You’re talking specifics about the approach of the cinematography and directing. That’s well and good and all, but in the larger discussion of people talking about whether or not it looks ‘cheap’ in comparison to the films, I think the budgetary information is a necessary disclaimer (whether it’s pertinent to your particular argument or not).
Yeah, I still don’t agree with this argument. I’ve seen garbage craft in horrendously expensive films, just as I’ve seen breathtaking cinematography in films made on the cheap - way cheaper than The Mandalorian’s budget per episode. And I do think the approach (division of work, if you will) does matter.
To be sure, there are some great looking shows (whether your talking about the mere production values or quality of the execution). But again, something like Mr. Robot would be apples and oranges to a show set in the Star Wars universe when it comes to my point, the budgetary limitations.
Yeah, if they made this show on a sitcom budget the CGI wouldn’t be there, but I’d still argue that it doesn’t matter in the context of knowing where to put the camera, or how to frame a shot to tell your story.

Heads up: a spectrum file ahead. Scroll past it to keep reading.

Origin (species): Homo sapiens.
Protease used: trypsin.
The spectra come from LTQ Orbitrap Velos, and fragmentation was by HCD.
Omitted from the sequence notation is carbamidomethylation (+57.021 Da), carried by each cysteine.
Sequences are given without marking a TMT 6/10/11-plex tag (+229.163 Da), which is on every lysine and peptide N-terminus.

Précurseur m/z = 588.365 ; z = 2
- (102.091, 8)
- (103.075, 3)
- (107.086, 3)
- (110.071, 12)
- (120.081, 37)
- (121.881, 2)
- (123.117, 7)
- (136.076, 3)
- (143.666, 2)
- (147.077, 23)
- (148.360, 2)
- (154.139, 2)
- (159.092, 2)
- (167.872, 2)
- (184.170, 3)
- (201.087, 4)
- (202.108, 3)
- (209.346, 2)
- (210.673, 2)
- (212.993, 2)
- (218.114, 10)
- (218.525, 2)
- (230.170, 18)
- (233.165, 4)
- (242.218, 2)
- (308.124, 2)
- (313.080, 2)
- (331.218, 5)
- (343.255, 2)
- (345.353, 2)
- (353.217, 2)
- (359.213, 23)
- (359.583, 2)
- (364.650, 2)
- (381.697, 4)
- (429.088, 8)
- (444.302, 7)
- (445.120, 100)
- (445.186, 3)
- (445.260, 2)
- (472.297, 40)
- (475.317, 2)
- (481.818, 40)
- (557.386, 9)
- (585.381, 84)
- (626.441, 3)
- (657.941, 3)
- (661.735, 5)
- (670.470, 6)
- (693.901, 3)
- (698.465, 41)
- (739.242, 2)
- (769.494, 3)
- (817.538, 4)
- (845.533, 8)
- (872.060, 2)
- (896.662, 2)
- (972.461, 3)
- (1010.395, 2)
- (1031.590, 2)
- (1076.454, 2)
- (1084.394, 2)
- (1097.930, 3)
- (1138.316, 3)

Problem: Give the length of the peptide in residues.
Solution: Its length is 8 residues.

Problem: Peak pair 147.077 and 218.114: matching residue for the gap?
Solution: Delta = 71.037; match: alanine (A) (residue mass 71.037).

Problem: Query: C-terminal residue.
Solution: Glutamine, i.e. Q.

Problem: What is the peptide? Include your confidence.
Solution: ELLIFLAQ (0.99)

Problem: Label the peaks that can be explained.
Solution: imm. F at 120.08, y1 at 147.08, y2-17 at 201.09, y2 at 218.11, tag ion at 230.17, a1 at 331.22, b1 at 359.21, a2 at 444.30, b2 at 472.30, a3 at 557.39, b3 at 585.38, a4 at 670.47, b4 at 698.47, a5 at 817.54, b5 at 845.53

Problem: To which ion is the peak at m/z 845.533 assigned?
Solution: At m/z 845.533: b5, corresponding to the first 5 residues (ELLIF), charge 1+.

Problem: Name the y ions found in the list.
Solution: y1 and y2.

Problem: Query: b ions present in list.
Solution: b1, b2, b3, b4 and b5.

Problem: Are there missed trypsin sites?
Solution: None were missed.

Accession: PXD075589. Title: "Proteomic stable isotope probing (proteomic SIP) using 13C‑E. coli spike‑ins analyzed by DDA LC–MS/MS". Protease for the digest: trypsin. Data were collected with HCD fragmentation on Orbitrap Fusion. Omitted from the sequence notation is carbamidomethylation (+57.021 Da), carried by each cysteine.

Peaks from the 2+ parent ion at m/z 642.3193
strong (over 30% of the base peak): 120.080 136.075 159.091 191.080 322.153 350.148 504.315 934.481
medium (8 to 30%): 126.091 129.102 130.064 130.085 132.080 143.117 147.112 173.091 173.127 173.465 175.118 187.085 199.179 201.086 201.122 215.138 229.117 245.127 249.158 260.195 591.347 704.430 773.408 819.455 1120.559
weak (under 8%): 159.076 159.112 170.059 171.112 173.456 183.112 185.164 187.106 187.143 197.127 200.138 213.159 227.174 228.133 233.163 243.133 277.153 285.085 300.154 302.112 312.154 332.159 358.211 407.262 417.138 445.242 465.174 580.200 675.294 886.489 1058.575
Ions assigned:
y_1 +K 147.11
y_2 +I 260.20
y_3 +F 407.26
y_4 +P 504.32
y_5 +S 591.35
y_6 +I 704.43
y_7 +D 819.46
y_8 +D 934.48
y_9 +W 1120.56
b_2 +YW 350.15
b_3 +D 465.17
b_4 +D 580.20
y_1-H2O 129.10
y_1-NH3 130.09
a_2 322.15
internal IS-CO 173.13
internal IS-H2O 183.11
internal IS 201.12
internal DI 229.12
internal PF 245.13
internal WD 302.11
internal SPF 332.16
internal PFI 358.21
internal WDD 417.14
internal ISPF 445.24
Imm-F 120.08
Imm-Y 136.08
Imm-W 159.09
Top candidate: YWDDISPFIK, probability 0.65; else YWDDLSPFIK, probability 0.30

When you break it all down, it’s really just shooting drama we’re talking about. I’m a romantic this way, I guess 😃
Not that The Mandalorian is the worst thing ever or anything, mind you. Agree to disagree, either way.
You continue to argue your own argument separate from what I’m saying. There’s a lot of factors that go into how a film or TV show ‘looks.’ Cinematography is but one of those elements.
Obviously the approach is tied in with the budget. There are ways to manage on a shoestring budget. But the approach here is trying to follow the films, and that has an expensive appetite. We’re talking about an episode that visits multiple planets featuring exotic locales with sweeping landscape shots, dozens of sets, hundreds of extras and costumes, ship and speeder effects, CGI and puppeted creatures, and a prominent performance by a CG character.
I don’t know how many times I have to say that we’re talking about two different things. I am not merely discussing the directing/cinematography, I’m talking about the whole picture.